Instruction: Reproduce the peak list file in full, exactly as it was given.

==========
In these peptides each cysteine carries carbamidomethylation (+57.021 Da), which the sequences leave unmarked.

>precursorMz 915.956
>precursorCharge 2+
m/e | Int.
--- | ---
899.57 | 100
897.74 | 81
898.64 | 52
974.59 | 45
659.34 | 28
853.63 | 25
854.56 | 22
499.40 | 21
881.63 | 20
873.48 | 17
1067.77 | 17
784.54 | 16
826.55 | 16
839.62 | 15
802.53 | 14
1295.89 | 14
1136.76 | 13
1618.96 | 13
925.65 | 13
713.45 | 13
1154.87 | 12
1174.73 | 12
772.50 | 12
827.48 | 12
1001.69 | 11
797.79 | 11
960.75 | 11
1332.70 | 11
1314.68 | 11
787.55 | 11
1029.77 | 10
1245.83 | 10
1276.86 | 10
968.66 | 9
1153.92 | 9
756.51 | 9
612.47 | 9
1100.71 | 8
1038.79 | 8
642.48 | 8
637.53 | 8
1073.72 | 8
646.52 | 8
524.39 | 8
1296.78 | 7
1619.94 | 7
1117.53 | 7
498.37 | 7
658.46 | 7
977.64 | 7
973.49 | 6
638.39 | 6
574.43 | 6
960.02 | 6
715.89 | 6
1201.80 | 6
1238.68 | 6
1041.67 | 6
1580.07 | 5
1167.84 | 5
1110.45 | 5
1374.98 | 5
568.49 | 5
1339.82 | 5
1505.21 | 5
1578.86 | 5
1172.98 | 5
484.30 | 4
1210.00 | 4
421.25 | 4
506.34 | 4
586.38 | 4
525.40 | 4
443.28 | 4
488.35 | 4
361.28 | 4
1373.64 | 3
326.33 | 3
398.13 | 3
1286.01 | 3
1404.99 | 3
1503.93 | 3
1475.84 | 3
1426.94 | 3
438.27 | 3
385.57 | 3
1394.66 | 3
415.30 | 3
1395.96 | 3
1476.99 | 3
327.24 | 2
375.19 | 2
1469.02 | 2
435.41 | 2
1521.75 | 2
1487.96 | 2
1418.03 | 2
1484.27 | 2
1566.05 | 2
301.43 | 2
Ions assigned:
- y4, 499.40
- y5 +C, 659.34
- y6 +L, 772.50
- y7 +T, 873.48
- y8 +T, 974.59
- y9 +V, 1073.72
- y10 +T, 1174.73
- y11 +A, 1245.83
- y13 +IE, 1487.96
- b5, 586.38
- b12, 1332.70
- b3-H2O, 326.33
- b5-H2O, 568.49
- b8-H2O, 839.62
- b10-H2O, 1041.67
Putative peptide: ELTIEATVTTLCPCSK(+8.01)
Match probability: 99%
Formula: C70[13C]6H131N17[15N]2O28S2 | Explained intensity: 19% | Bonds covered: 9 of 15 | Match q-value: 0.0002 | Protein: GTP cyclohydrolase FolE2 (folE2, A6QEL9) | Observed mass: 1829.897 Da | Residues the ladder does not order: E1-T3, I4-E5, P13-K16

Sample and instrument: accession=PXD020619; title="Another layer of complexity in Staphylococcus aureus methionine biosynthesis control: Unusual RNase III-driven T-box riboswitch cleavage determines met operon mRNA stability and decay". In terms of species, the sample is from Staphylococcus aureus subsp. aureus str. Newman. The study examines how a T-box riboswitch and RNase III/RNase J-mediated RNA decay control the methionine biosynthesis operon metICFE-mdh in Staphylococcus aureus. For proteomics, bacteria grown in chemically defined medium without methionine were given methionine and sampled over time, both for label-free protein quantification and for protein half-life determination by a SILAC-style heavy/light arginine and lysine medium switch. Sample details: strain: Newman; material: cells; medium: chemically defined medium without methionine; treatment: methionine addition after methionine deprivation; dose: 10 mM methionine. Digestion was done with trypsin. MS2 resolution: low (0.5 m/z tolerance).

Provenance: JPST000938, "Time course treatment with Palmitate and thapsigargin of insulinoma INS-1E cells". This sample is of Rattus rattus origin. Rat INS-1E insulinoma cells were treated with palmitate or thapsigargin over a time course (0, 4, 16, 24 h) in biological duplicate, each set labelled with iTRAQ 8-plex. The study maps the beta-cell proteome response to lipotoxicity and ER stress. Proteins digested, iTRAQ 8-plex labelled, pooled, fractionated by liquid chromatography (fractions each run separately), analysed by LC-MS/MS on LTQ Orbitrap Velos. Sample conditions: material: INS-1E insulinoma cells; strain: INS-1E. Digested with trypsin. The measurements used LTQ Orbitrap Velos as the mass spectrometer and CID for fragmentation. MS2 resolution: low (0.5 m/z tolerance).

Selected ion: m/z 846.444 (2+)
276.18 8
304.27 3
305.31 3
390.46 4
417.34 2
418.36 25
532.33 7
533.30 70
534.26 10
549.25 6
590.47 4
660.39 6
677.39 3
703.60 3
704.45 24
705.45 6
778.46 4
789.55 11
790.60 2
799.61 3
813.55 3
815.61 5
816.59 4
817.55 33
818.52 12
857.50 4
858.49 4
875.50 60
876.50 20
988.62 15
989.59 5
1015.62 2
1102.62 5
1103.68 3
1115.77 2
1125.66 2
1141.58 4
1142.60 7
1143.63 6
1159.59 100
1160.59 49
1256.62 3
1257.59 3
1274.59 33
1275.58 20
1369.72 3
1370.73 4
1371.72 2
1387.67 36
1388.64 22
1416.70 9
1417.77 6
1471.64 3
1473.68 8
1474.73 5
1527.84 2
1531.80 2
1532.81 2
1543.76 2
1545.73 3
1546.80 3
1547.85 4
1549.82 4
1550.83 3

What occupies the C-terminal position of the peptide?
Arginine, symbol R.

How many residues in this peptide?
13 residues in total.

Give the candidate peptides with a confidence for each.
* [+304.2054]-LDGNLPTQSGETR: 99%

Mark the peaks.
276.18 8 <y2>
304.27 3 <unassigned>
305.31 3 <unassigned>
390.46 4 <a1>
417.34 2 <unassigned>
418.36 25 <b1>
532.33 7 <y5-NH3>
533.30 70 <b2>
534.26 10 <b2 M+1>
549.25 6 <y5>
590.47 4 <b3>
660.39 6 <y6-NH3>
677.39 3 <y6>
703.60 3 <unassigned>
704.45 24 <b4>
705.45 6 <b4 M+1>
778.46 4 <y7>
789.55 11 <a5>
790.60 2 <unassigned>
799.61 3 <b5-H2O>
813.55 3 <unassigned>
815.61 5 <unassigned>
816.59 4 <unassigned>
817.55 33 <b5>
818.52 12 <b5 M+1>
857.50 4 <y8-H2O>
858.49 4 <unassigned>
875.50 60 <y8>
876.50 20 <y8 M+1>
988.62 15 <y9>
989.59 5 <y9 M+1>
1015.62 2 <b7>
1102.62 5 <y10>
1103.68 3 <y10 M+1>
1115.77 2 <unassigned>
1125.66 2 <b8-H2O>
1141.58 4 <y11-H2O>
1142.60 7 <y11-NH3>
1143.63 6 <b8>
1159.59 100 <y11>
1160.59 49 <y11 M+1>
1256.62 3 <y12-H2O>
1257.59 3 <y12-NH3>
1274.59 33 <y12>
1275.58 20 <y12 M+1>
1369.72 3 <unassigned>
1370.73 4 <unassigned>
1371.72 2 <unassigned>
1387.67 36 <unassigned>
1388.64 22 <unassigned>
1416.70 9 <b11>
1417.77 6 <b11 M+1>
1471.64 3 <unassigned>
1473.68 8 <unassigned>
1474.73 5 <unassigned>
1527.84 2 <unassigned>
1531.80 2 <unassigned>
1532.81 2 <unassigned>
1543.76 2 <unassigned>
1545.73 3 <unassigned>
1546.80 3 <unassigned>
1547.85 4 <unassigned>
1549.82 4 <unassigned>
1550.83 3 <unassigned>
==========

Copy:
In these peptides each cysteine carries carbamidomethylation (+57.021 Da), which the sequences leave unmarked.

>precursorMz 915.956
>precursorCharge 2+
m/e | Int.
--- | ---
899.57 | 100
897.74 | 81
898.64 | 52
974.59 | 45
659.34 | 28
853.63 | 25
854.56 | 22
499.40 | 21
881.63 | 20
873.48 | 17
1067.77 | 17
784.54 | 16
826.55 | 16
839.62 | 15
802.53 | 14
1295.89 | 14
1136.76 | 13
1618.96 | 13
925.65 | 13
713.45 | 13
1154.87 | 12
1174.73 | 12
772.50 | 12
827.48 | 12
1001.69 | 11
797.79 | 11
960.75 | 11
1332.70 | 11
1314.68 | 11
787.55 | 11
1029.77 | 10
1245.83 | 10
1276.86 | 10
968.66 | 9
1153.92 | 9
756.51 | 9
612.47 | 9
1100.71 | 8
1038.79 | 8
642.48 | 8
637.53 | 8
1073.72 | 8
646.52 | 8
524.39 | 8
1296.78 | 7
1619.94 | 7
1117.53 | 7
498.37 | 7
658.46 | 7
977.64 | 7
973.49 | 6
638.39 | 6
574.43 | 6
960.02 | 6
715.89 | 6
1201.80 | 6
1238.68 | 6
1041.67 | 6
1580.07 | 5
1167.84 | 5
1110.45 | 5
1374.98 | 5
568.49 | 5
1339.82 | 5
1505.21 | 5
1578.86 | 5
1172.98 | 5
484.30 | 4
1210.00 | 4
421.25 | 4
506.34 | 4
586.38 | 4
525.40 | 4
443.28 | 4
488.35 | 4
361.28 | 4
1373.64 | 3
326.33 | 3
398.13 | 3
1286.01 | 3
1404.99 | 3
1503.93 | 3
1475.84 | 3
1426.94 | 3
438.27 | 3
385.57 | 3
1394.66 | 3
415.30 | 3
1395.96 | 3
1476.99 | 3
327.24 | 2
375.19 | 2
1469.02 | 2
435.41 | 2
1521.75 | 2
1487.96 | 2
1418.03 | 2
1484.27 | 2
1566.05 | 2
301.43 | 2
Ions assigned:
- y4, 499.40
- y5 +C, 659.34
- y6 +L, 772.50
- y7 +T, 873.48
- y8 +T, 974.59
- y9 +V, 1073.72
- y10 +T, 1174.73
- y11 +A, 1245.83
- y13 +IE, 1487.96
- b5, 586.38
- b12, 1332.70
- b3-H2O, 326.33
- b5-H2O, 568.49
- b8-H2O, 839.62
- b10-H2O, 1041.67
Putative peptide: ELTIEATVTTLCPCSK(+8.01)
Match probability: 99%
Formula: C70[13C]6H131N17[15N]2O28S2 | Explained intensity: 19% | Bonds covered: 9 of 15 | Match q-value: 0.0002 | Protein: GTP cyclohydrolase FolE2 (folE2, A6QEL9) | Observed mass: 1829.897 Da | Residues the ladder does not order: E1-T3, I4-E5, P13-K16

Sample and instrument: accession=PXD020619; title="Another layer of complexity in Staphylococcus aureus methionine biosynthesis control: Unusual RNase III-driven T-box riboswitch cleavage determines met operon mRNA stability and decay". In terms of species, the sample is from Staphylococcus aureus subsp. aureus str. Newman. The study examines how a T-box riboswitch and RNase III/RNase J-mediated RNA decay control the methionine biosynthesis operon metICFE-mdh in Staphylococcus aureus. For proteomics, bacteria grown in chemically defined medium without methionine were given methionine and sampled over time, both for label-free protein quantification and for protein half-life determination by a SILAC-style heavy/light arginine and lysine medium switch. Sample details: strain: Newman; material: cells; medium: chemically defined medium without methionine; treatment: methionine addition after methionine deprivation; dose: 10 mM methionine. Digestion was done with trypsin. MS2 resolution: low (0.5 m/z tolerance).

Provenance: JPST000938, "Time course treatment with Palmitate and thapsigargin of insulinoma INS-1E cells". This sample is of Rattus rattus origin. Rat INS-1E insulinoma cells were treated with palmitate or thapsigargin over a time course (0, 4, 16, 24 h) in biological duplicate, each set labelled with iTRAQ 8-plex. The study maps the beta-cell proteome response to lipotoxicity and ER stress. Proteins digested, iTRAQ 8-plex labelled, pooled, fractionated by liquid chromatography (fractions each run separately), analysed by LC-MS/MS on LTQ Orbitrap Velos. Sample conditions: material: INS-1E insulinoma cells; strain: INS-1E. Digested with trypsin. The measurements used LTQ Orbitrap Velos as the mass spectrometer and CID for fragmentation. MS2 resolution: low (0.5 m/z tolerance).

Selected ion: m/z 846.444 (2+)
276.18 8
304.27 3
305.31 3
390.46 4
417.34 2
418.36 25
532.33 7
533.30 70
534.26 10
549.25 6
590.47 4
660.39 6
677.39 3
703.60 3
704.45 24
705.45 6
778.46 4
789.55 11
790.60 2
799.61 3
813.55 3
815.61 5
816.59 4
817.55 33
818.52 12
857.50 4
858.49 4
875.50 60
876.50 20
988.62 15
989.59 5
1015.62 2
1102.62 5
1103.68 3
1115.77 2
1125.66 2
1141.58 4
1142.60 7
1143.63 6
1159.59 100
1160.59 49
1256.62 3
1257.59 3
1274.59 33
1275.58 20
1369.72 3
1370.73 4
1371.72 2
1387.67 36
1388.64 22
1416.70 9
1417.77 6
1471.64 3
1473.68 8
1474.73 5
1527.84 2
1531.80 2
1532.81 2
1543.76 2
1545.73 3
1546.80 3
1547.85 4
1549.82 4
1550.83 3

What occupies the C-terminal position of the peptide?
Arginine, symbol R.

How many residues in this peptide?
13 residues in total.

Give the candidate peptides with a confidence for each.
* [+304.2054]-LDGNLPTQSGETR: 99%

Mark the peaks.
276.18 8 <y2>
304.27 3 <unassigned>
305.31 3 <unassigned>
390.46 4 <a1>
417.34 2 <unassigned>
418.36 25 <b1>
532.33 7 <y5-NH3>
533.30 70 <b2>
534.26 10 <b2 M+1>
549.25 6 <y5>
590.47 4 <b3>
660.39 6 <y6-NH3>
677.39 3 <y6>
703.60 3 <unassigned>
704.45 24 <b4>
705.45 6 <b4 M+1>
778.46 4 <y7>
789.55 11 <a5>
790.60 2 <unassigned>
799.61 3 <b5-H2O>
813.55 3 <unassigned>
815.61 5 <unassigned>
816.59 4 <unassigned>
817.55 33 <b5>
818.52 12 <b5 M+1>
857.50 4 <y8-H2O>
858.49 4 <unassigned>
875.50 60 <y8>
876.50 20 <y8 M+1>
988.62 15 <y9>
989.59 5 <y9 M+1>
1015.62 2 <b7>
1102.62 5 <y10>
1103.68 3 <y10 M+1>
1115.77 2 <unassigned>
1125.66 2 <b8-H2O>
1141.58 4 <y11-H2O>
1142.60 7 <y11-NH3>
1143.63 6 <b8>
1159.59 100 <y11>
1160.59 49 <y11 M+1>
1256.62 3 <y12-H2O>
1257.59 3 <y12-NH3>
1274.59 33 <y12>
1275.58 20 <y12 M+1>
1369.72 3 <unassigned>
1370.73 4 <unassigned>
1371.72 2 <unassigned>
1387.67 36 <unassigned>
1388.64 22 <unassigned>
1416.70 9 <b11>
1417.77 6 <b11 M+1>
1471.64 3 <unassigned>
1473.68 8 <unassigned>
1474.73 5 <unassigned>
1527.84 2 <unassigned>
1531.80 2 <unassigned>
1532.81 2 <unassigned>
1543.76 2 <unassigned>
1545.73 3 <unassigned>
1546.80 3 <unassigned>
1547.85 4 <unassigned>
1549.82 4 <unassigned>
1550.83 3 <unassigned>